The merger of Catholic Health Initiatives and Dignity Health last Friday capped a year of regional IDN megamergers. Large IDNs across the nation merged with like-minded organizations in non-overlapping (or slightly overlapping) service areas in order to gain scale and population health management capabilities, while skirting the watchful eye of the Federal Trade Commission. Expect to see more mergers along this scale for the next few years—allowing IDNs to grow ever-larger and while tightening integration—before they ultimately coalesce around a few national organizations working closely with specific payers.
CHI and Dignity, now called CommonSpirit Health and based in Chicago, created the second-largest IDN by inpatient discharges in the nation, but the combined IDN only has about 40 percent of the inpatient volume of for-profit HCA, by far the largest hospital chain in the nation.
Like the mergers of Chicago’s Advocate Health Care with Milwaukee-based Aurora Health Care but on a larger scale, there was negligible overlap in service area between CHI and Dignity, giving the FTC little reason to put the brakes on the deal. Advocate learned the hard way that the FTC does not want large IDNs becoming dominant within a market or even within a neighborhood; the agency halted Advocate’s planned takeover of NorthShore University Health System in 2017 because of the effect the merger would have had on the North Shore area of Chicago.
As I wrote in a 2016 blog:
“The agency is trying to determine the tipping point between a health system being large enough to create efficiencies, but not so large to demand exorbitant rate increases from payers. That tipping point appears to be if an insurer can create a viable insurance product that excludes the merged health system from its provider network…
“If the mergers are stopped, expect 40- to 50-percent market share to be a de facto cap for IDNs within a region. Large IDNs will instead affiliate with IDNs in nearby markets, forming regional clinically integrated alliances, none of which have a dominant market share within a specific market. Whole states and regions will divide into two or three competing alliances, with lower-premium insurance products directing to one or the other.”
We’ve seen this type of merger come to pass, with Carolinas Healthcare changing into Atrium Health and acquiring Navicent Health in Georgia. Ohio-focused Mercy Health merged with Bon Secours Health System, whose service area was mostly in Virginia. Mountain States Health Alliance and WellMont had some overlap, but merged to form Ballad Health, a large IDN focused on the Appalachian region where Tennessee and Virginia meet.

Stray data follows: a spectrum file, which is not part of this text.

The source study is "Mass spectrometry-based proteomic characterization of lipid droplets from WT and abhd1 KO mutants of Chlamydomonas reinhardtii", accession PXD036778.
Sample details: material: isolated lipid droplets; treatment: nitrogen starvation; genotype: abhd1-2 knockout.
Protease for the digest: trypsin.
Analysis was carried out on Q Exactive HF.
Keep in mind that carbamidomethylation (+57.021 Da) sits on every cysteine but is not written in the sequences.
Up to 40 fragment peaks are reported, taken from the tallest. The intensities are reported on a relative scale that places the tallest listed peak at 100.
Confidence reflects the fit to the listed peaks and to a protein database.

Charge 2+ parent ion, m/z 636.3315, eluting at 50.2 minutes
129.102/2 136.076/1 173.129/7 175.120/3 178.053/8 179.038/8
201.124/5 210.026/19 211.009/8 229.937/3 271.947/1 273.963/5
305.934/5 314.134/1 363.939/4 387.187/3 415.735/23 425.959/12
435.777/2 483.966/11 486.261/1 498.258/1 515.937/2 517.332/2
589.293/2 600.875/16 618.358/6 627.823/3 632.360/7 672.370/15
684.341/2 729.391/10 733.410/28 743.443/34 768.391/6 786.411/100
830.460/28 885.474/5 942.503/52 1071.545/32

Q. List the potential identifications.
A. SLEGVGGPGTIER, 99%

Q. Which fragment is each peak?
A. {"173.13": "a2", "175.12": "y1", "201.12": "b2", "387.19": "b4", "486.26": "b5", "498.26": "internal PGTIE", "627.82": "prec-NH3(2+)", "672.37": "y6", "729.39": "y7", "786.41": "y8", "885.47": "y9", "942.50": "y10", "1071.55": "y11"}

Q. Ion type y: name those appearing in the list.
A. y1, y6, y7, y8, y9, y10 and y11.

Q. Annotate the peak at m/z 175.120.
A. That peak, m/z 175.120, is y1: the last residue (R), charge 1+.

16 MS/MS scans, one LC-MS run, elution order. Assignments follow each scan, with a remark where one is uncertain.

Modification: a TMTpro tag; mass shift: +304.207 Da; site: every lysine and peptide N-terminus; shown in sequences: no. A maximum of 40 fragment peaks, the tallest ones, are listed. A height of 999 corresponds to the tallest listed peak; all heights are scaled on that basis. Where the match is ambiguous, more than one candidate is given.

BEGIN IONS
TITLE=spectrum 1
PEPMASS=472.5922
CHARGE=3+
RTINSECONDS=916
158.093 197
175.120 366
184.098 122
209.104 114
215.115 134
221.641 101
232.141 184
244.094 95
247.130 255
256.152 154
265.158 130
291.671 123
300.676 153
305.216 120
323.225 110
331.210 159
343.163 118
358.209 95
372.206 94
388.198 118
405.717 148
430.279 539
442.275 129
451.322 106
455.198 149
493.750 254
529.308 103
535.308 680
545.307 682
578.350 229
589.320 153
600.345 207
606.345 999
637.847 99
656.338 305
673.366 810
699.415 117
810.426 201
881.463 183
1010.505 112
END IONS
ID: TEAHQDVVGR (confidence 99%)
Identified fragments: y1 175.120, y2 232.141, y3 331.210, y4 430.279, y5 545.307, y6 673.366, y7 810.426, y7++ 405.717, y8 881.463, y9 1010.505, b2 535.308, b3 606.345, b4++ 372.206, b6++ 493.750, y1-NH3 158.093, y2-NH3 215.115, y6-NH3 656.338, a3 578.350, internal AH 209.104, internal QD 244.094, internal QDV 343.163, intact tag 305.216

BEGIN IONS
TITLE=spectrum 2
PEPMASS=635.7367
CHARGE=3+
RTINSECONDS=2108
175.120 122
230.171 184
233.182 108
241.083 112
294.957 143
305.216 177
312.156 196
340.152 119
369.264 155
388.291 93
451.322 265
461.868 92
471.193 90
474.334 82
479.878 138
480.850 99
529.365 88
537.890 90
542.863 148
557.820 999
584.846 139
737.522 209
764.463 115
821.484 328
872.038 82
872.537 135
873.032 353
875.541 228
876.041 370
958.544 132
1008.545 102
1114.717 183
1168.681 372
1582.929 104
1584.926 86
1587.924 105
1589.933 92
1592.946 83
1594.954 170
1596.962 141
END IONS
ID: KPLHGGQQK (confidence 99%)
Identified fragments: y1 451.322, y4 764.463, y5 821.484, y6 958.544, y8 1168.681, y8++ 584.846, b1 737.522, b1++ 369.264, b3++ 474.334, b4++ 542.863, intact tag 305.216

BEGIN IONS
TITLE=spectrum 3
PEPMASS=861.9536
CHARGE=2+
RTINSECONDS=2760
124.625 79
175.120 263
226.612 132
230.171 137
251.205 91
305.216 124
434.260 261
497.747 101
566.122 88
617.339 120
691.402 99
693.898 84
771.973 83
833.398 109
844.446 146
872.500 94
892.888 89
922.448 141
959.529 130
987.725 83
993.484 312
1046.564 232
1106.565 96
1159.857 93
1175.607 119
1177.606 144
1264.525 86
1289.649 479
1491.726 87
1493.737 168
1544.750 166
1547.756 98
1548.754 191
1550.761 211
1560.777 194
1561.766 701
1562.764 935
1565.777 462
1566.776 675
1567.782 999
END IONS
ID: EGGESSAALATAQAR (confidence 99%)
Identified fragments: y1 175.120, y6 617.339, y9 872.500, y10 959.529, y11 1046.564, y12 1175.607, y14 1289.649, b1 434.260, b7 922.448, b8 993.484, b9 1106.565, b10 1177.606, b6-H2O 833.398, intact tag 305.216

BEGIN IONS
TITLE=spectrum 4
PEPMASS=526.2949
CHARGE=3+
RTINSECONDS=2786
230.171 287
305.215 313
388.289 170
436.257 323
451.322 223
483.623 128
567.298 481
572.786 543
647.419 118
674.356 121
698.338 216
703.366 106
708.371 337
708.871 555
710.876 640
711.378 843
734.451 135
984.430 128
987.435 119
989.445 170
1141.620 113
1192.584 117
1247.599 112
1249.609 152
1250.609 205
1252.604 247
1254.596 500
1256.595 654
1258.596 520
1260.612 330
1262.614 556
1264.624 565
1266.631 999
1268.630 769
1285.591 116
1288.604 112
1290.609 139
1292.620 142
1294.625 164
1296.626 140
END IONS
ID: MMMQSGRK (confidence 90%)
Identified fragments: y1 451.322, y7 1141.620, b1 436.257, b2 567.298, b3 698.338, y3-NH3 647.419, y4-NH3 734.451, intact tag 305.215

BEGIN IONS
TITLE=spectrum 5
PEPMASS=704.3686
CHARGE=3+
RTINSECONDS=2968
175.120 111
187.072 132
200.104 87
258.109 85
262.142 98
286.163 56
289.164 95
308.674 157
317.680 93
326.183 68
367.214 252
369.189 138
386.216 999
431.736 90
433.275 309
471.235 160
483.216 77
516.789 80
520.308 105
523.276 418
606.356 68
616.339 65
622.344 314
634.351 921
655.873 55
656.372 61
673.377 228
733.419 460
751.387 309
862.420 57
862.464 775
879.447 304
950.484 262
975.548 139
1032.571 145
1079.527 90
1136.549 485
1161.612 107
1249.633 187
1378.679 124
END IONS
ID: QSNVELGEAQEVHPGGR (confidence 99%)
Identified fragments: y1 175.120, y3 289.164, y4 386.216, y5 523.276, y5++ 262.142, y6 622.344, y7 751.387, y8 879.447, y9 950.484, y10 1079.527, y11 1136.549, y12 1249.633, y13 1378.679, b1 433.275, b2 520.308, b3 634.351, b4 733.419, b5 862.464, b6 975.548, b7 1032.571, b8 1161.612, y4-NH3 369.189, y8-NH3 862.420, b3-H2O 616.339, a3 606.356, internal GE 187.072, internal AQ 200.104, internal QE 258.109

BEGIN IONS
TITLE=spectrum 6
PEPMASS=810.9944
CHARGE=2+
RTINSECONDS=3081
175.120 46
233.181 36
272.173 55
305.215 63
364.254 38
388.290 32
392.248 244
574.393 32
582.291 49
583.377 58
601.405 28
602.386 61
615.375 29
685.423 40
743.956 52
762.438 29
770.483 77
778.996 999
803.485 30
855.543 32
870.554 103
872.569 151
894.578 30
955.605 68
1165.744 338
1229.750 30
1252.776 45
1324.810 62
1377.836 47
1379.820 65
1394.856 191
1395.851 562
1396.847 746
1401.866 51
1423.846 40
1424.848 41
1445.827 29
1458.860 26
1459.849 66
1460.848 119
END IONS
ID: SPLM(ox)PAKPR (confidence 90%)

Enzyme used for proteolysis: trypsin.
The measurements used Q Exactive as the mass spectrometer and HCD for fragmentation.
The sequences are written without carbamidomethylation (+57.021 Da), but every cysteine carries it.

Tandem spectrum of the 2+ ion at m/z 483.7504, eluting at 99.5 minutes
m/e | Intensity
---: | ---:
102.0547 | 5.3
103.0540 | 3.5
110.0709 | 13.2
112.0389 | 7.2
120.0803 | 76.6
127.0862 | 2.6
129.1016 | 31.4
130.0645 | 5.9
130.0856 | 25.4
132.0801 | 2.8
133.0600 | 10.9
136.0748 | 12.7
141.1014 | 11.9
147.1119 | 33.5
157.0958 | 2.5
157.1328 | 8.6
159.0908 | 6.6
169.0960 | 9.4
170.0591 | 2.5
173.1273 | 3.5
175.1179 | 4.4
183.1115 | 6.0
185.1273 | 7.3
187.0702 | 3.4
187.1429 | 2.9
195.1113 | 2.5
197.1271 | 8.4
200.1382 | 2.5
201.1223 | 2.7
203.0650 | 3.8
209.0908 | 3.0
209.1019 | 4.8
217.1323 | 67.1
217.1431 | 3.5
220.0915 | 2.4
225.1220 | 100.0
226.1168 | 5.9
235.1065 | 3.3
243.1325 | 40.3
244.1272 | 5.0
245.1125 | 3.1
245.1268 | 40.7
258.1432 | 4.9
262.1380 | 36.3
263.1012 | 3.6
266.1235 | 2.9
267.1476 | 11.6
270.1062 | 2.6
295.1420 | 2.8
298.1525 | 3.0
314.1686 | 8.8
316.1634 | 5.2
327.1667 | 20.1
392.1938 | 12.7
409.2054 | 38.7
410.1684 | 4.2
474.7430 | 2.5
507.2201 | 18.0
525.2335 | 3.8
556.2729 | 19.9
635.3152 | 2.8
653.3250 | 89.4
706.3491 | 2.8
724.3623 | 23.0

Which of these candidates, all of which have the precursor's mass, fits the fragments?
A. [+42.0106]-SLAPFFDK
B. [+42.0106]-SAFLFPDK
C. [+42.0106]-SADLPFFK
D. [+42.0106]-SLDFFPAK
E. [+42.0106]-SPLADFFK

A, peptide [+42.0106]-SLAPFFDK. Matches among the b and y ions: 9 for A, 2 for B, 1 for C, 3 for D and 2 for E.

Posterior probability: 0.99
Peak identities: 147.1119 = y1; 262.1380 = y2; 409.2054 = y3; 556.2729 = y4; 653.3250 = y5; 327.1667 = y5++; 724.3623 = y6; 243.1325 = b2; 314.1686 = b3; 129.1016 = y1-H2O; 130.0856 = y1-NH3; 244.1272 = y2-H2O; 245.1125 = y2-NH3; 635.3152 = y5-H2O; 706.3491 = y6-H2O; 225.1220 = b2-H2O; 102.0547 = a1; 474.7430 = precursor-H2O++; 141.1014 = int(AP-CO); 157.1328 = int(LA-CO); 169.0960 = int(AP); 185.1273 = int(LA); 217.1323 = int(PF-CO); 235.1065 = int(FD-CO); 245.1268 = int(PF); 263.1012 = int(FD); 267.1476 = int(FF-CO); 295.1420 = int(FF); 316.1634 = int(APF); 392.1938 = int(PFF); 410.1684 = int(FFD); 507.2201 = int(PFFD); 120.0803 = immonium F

The biggest merger of the year was the one that didn’t happen: the attempted Ascension/Providence St. Joseph merger would have created the largest nonprofit IDN in the nation, and closer to the scale of HCA, with about two-thirds of inpatient volume. Talks between the two halted in March 2018. Both Ascension and Providence St. Joseph are working on aligning each of their own components after several years of each acquiring smaller health systems, and the task of alignment of two large patchwork systems may have been too much to take on.
Healthcare remains a very market-level industry, and even the largest national IDNs (such as HCA, Ascension, and Tenet) still operate through regional subsidiaries rather than fully instituting top-down control. While some national IDNs are working toward developing greater clinical integration abilities in order to enforce tighter controls throughout the organization, Ascension, Providence St. Joe, and most others are still working on getting their own component regional subsidiaries in line before attempting large-scale mergers.
Following the template of Advocate Aurora, there should be even more state-focused IDNs merging with each other. In less consolidated healthcare states, large IDNs may find partnering across state lines to be a better means of growth than trying to buy out the few remaining independent hospitals in a market, especially as the landscape shifts from inpatient to outpatient care.
It may be hard to imagine, for example, very dominant IDNs like Banner Health of Arizona relinquishing any controls to Utah’s Intermountain Healthcare or Presbyterian Healthcare Services of New Mexico, but as the Catholic health systems gradually coalesce into Ascension/Providence St. Joseph’s/Trinity/CommonSpirit, the large regional nonprofits may feel greater pressure to form, for example, a Four Corners Health, just as Partners Healthcare is forming a pan-regional IDN across New England. While religious and nonprofit IDNs may merge with like systems across state lines, single-site academic medical centers could form looser alliances while keeping their independence.
After the regional players have merged their non-overlapping territories, that’s when we may start seeing new national players.
Mark Cherry is a principal analyst at DRG and a Hospitals and IDN expert. Follow him on Twitter at @MarkCherryDRG.